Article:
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Organic Consumers Association

The US Farm Bill is a Corporate Victory and a Slap to Struggling Americans

For related articles and more information, please visit OCA's Farm Issues page and our Politics and Democracy page.

The cost of providing poor Americans with food stamps has doubled in the past four years, reflecting the fact that a record 47.8 million people are struggling to feed themselves and their families. The US Congress has an answer to the growth in poverty: force more people to struggle.

This glib response to a national crisis will be tested in the farm bill that passed the US Senate on Monday and will be up for debate in the House soon. Even though it's called "the farm bill," it's actually the legislation that primarily funds the Supplemental Nutrition Assistance Program - better known as food stamps.

The Senate version would cut food stamps by $400m a year, adding up to $4bn over the decade covered by the bill. The House version, up for bitter debate starting next week, promises to cut even more: $20bn, mostly as a sop to conservative lawmakers who killed the bill last year because of what they considered a measly $16bn in cuts. At the current size, the House bill would deny 2 million people with low incomes access to food stamps, Reuters said.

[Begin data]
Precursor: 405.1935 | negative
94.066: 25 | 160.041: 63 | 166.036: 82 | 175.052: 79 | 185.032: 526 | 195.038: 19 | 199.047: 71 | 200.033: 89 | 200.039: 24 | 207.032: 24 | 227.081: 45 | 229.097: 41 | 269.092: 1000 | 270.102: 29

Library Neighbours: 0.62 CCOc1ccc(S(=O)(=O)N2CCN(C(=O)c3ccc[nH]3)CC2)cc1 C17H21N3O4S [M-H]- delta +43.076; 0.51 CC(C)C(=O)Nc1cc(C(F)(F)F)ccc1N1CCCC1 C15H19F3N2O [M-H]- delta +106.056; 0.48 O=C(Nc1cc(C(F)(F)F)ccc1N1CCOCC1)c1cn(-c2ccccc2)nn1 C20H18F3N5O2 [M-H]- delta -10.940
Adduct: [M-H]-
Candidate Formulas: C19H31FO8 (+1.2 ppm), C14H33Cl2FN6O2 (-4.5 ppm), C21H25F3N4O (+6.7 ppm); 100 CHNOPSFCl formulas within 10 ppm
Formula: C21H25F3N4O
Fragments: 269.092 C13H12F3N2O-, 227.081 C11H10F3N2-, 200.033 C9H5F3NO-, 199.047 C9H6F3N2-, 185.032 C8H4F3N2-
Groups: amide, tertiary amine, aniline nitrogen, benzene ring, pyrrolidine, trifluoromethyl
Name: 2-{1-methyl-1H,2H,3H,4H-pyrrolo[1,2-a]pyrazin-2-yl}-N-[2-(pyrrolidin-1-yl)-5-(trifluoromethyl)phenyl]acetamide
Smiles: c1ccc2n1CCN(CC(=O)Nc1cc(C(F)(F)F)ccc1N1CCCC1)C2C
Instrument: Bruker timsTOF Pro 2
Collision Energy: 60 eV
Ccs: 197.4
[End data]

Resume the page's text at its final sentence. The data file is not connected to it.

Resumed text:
By cutting the food stamp program, lawmakers are trying to make room or trade political points for what they really have to do, which is cut wasteful and ineffective subsidies to wealthy farmers that favor factory farming and disadvantage small farmers who make less than $250,000 a year. By the way, some of those wealthy farmers benefiting from subsidies in the farm bill are, very conveniently, also members of Congress.

And before you start believing this is an issue just concerning "the poor," remember that poverty has increasingly affected the middle class, too. Food stamps were initially created to help feed working families. Even now, a man or woman working full-time at minimum wage is making only $15,000 a year - a salary so low that it is eligible for food stamps. Not only do 14% of Americans live in poverty, but in some suburbs, food stamp use has doubled or even tripled. CNN Money told the story of one New Jersey suburb, Morris County, where food stamp use had grown by 240% by 2012. Then, of course, there is the unemployment crisis as 12 million Americans remain unemployed, about 40% of them for long-term periods longer than 6 months.  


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